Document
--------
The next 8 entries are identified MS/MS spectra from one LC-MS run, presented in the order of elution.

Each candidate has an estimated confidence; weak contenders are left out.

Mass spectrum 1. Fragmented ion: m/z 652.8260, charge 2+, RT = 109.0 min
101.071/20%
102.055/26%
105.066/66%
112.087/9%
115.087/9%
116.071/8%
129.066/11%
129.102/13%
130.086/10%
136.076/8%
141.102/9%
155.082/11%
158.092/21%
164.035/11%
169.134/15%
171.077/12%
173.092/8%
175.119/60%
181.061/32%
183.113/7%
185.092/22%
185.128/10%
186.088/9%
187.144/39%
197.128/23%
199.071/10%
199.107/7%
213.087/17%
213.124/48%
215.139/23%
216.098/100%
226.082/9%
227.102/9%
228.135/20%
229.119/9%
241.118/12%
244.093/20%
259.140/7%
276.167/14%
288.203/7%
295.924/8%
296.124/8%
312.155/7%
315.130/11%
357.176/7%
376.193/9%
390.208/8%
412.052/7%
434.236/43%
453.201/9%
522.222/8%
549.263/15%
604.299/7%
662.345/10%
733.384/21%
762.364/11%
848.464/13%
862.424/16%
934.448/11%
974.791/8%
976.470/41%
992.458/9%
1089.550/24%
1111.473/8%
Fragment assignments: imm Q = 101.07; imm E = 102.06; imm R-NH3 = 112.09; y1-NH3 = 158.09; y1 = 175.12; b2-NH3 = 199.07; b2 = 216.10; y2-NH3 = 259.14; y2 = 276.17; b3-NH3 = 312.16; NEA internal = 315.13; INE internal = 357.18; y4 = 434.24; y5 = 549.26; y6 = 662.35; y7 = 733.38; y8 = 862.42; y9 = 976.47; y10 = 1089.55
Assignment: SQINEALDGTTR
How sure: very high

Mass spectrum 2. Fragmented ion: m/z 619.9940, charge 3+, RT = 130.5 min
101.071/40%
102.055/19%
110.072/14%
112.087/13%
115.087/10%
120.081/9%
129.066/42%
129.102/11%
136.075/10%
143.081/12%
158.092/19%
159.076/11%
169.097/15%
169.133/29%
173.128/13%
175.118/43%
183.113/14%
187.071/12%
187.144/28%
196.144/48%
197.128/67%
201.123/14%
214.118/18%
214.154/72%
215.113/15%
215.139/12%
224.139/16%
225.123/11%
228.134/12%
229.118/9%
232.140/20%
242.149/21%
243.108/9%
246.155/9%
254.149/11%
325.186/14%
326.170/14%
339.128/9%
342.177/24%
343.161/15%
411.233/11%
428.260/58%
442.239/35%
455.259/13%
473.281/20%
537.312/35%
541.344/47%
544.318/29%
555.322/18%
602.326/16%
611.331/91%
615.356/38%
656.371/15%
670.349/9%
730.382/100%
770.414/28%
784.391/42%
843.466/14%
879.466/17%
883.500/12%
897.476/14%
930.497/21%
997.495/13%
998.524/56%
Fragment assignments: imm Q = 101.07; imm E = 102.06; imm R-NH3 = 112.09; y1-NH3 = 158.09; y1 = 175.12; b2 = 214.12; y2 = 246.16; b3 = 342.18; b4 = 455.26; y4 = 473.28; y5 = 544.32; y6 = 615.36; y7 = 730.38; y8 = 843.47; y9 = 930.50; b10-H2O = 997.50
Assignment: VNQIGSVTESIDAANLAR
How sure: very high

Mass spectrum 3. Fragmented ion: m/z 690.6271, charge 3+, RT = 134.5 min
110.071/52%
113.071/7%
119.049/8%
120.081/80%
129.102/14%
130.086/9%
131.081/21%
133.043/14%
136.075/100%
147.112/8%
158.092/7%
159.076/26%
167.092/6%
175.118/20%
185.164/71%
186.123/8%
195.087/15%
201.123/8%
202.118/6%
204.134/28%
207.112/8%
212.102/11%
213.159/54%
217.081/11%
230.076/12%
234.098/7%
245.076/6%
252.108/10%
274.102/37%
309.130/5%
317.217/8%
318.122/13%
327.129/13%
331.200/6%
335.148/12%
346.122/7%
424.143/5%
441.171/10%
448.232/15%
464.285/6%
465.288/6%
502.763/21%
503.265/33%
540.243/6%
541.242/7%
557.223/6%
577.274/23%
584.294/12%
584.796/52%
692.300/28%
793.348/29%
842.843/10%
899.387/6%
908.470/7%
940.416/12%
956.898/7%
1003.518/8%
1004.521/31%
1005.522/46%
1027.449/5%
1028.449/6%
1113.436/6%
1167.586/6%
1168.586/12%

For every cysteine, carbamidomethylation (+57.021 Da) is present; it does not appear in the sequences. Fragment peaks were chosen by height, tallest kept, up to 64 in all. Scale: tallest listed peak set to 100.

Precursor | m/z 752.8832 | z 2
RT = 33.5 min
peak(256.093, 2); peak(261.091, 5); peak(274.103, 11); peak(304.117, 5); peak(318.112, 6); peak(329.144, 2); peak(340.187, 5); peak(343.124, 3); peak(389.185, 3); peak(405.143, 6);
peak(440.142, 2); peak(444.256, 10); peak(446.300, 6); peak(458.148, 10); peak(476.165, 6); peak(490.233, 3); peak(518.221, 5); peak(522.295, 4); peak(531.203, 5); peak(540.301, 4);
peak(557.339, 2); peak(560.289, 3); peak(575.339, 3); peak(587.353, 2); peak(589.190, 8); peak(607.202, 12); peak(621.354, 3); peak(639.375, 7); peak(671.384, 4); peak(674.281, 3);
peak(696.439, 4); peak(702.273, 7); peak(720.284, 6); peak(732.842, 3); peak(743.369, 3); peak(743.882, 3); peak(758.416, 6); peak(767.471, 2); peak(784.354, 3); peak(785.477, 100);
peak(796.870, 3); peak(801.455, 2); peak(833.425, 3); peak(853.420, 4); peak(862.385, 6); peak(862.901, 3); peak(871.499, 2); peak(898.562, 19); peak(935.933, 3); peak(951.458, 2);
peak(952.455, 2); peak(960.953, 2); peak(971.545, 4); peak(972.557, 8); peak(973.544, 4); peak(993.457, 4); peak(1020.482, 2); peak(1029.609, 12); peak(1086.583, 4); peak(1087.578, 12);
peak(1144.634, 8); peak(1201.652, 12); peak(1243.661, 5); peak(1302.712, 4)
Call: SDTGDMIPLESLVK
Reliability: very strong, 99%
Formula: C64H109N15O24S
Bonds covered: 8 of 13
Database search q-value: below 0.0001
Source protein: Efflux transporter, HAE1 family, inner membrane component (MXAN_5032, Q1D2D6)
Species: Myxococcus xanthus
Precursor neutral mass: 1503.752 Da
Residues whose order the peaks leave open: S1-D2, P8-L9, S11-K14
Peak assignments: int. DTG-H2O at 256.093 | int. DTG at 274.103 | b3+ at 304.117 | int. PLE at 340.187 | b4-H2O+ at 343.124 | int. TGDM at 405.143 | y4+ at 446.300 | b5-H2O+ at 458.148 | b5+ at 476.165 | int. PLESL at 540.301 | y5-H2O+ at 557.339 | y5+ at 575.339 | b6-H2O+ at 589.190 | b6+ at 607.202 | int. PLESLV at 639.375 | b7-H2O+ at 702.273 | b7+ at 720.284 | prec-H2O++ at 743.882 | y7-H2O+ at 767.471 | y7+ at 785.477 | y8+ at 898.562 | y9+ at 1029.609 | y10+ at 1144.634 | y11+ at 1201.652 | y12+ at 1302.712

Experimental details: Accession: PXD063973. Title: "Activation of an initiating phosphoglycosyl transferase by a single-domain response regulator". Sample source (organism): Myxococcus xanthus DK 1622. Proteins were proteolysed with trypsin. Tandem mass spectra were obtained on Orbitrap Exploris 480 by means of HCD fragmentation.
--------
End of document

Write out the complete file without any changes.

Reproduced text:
The next 8 entries are identified MS/MS spectra from one LC-MS run, presented in the order of elution.

Each candidate has an estimated confidence; weak contenders are left out.

Mass spectrum 1. Fragmented ion: m/z 652.8260, charge 2+, RT = 109.0 min
101.071/20%
102.055/26%
105.066/66%
112.087/9%
115.087/9%
116.071/8%
129.066/11%
129.102/13%
130.086/10%
136.076/8%
141.102/9%
155.082/11%
158.092/21%
164.035/11%
169.134/15%
171.077/12%
173.092/8%
175.119/60%
181.061/32%
183.113/7%
185.092/22%
185.128/10%
186.088/9%
187.144/39%
197.128/23%
199.071/10%
199.107/7%
213.087/17%
213.124/48%
215.139/23%
216.098/100%
226.082/9%
227.102/9%
228.135/20%
229.119/9%
241.118/12%
244.093/20%
259.140/7%
276.167/14%
288.203/7%
295.924/8%
296.124/8%
312.155/7%
315.130/11%
357.176/7%
376.193/9%
390.208/8%
412.052/7%
434.236/43%
453.201/9%
522.222/8%
549.263/15%
604.299/7%
662.345/10%
733.384/21%
762.364/11%
848.464/13%
862.424/16%
934.448/11%
974.791/8%
976.470/41%
992.458/9%
1089.550/24%
1111.473/8%
Fragment assignments: imm Q = 101.07; imm E = 102.06; imm R-NH3 = 112.09; y1-NH3 = 158.09; y1 = 175.12; b2-NH3 = 199.07; b2 = 216.10; y2-NH3 = 259.14; y2 = 276.17; b3-NH3 = 312.16; NEA internal = 315.13; INE internal = 357.18; y4 = 434.24; y5 = 549.26; y6 = 662.35; y7 = 733.38; y8 = 862.42; y9 = 976.47; y10 = 1089.55
Assignment: SQINEALDGTTR
How sure: very high

Mass spectrum 2. Fragmented ion: m/z 619.9940, charge 3+, RT = 130.5 min
101.071/40%
102.055/19%
110.072/14%
112.087/13%
115.087/10%
120.081/9%
129.066/42%
129.102/11%
136.075/10%
143.081/12%
158.092/19%
159.076/11%
169.097/15%
169.133/29%
173.128/13%
175.118/43%
183.113/14%
187.071/12%
187.144/28%
196.144/48%
197.128/67%
201.123/14%
214.118/18%
214.154/72%
215.113/15%
215.139/12%
224.139/16%
225.123/11%
228.134/12%
229.118/9%
232.140/20%
242.149/21%
243.108/9%
246.155/9%
254.149/11%
325.186/14%
326.170/14%
339.128/9%
342.177/24%
343.161/15%
411.233/11%
428.260/58%
442.239/35%
455.259/13%
473.281/20%
537.312/35%
541.344/47%
544.318/29%
555.322/18%
602.326/16%
611.331/91%
615.356/38%
656.371/15%
670.349/9%
730.382/100%
770.414/28%
784.391/42%
843.466/14%
879.466/17%
883.500/12%
897.476/14%
930.497/21%
997.495/13%
998.524/56%
Fragment assignments: imm Q = 101.07; imm E = 102.06; imm R-NH3 = 112.09; y1-NH3 = 158.09; y1 = 175.12; b2 = 214.12; y2 = 246.16; b3 = 342.18; b4 = 455.26; y4 = 473.28; y5 = 544.32; y6 = 615.36; y7 = 730.38; y8 = 843.47; y9 = 930.50; b10-H2O = 997.50
Assignment: VNQIGSVTESIDAANLAR
How sure: very high

Mass spectrum 3. Fragmented ion: m/z 690.6271, charge 3+, RT = 134.5 min
110.071/52%
113.071/7%
119.049/8%
120.081/80%
129.102/14%
130.086/9%
131.081/21%
133.043/14%
136.075/100%
147.112/8%
158.092/7%
159.076/26%
167.092/6%
175.118/20%
185.164/71%
186.123/8%
195.087/15%
201.123/8%
202.118/6%
204.134/28%
207.112/8%
212.102/11%
213.159/54%
217.081/11%
230.076/12%
234.098/7%
245.076/6%
252.108/10%
274.102/37%
309.130/5%
317.217/8%
318.122/13%
327.129/13%
331.200/6%
335.148/12%
346.122/7%
424.143/5%
441.171/10%
448.232/15%
464.285/6%
465.288/6%
502.763/21%
503.265/33%
540.243/6%
541.242/7%
557.223/6%
577.274/23%
584.294/12%
584.796/52%
692.300/28%
793.348/29%
842.843/10%
899.387/6%
908.470/7%
940.416/12%
956.898/7%
1003.518/8%
1004.521/31%
1005.522/46%
1027.449/5%
1028.449/6%
1113.436/6%
1167.586/6%
1168.586/12%

For every cysteine, carbamidomethylation (+57.021 Da) is present; it does not appear in the sequences. Fragment peaks were chosen by height, tallest kept, up to 64 in all. Scale: tallest listed peak set to 100.

Precursor | m/z 752.8832 | z 2
RT = 33.5 min
peak(256.093, 2); peak(261.091, 5); peak(274.103, 11); peak(304.117, 5); peak(318.112, 6); peak(329.144, 2); peak(340.187, 5); peak(343.124, 3); peak(389.185, 3); peak(405.143, 6);
peak(440.142, 2); peak(444.256, 10); peak(446.300, 6); peak(458.148, 10); peak(476.165, 6); peak(490.233, 3); peak(518.221, 5); peak(522.295, 4); peak(531.203, 5); peak(540.301, 4);
peak(557.339, 2); peak(560.289, 3); peak(575.339, 3); peak(587.353, 2); peak(589.190, 8); peak(607.202, 12); peak(621.354, 3); peak(639.375, 7); peak(671.384, 4); peak(674.281, 3);
peak(696.439, 4); peak(702.273, 7); peak(720.284, 6); peak(732.842, 3); peak(743.369, 3); peak(743.882, 3); peak(758.416, 6); peak(767.471, 2); peak(784.354, 3); peak(785.477, 100);
peak(796.870, 3); peak(801.455, 2); peak(833.425, 3); peak(853.420, 4); peak(862.385, 6); peak(862.901, 3); peak(871.499, 2); peak(898.562, 19); peak(935.933, 3); peak(951.458, 2);
peak(952.455, 2); peak(960.953, 2); peak(971.545, 4); peak(972.557, 8); peak(973.544, 4); peak(993.457, 4); peak(1020.482, 2); peak(1029.609, 12); peak(1086.583, 4); peak(1087.578, 12);
peak(1144.634, 8); peak(1201.652, 12); peak(1243.661, 5); peak(1302.712, 4)
Call: SDTGDMIPLESLVK
Reliability: very strong, 99%
Formula: C64H109N15O24S
Bonds covered: 8 of 13
Database search q-value: below 0.0001
Source protein: Efflux transporter, HAE1 family, inner membrane component (MXAN_5032, Q1D2D6)
Species: Myxococcus xanthus
Precursor neutral mass: 1503.752 Da
Residues whose order the peaks leave open: S1-D2, P8-L9, S11-K14
Peak assignments: int. DTG-H2O at 256.093 | int. DTG at 274.103 | b3+ at 304.117 | int. PLE at 340.187 | b4-H2O+ at 343.124 | int. TGDM at 405.143 | y4+ at 446.300 | b5-H2O+ at 458.148 | b5+ at 476.165 | int. PLESL at 540.301 | y5-H2O+ at 557.339 | y5+ at 575.339 | b6-H2O+ at 589.190 | b6+ at 607.202 | int. PLESLV at 639.375 | b7-H2O+ at 702.273 | b7+ at 720.284 | prec-H2O++ at 743.882 | y7-H2O+ at 767.471 | y7+ at 785.477 | y8+ at 898.562 | y9+ at 1029.609 | y10+ at 1144.634 | y11+ at 1201.652 | y12+ at 1302.712

Experimental details: Accession: PXD063973. Title: "Activation of an initiating phosphoglycosyl transferase by a single-domain response regulator". Sample source (organism): Myxococcus xanthus DK 1622. Proteins were proteolysed with trypsin. Tandem mass spectra were obtained on Orbitrap Exploris 480 by means of HCD fragmentation.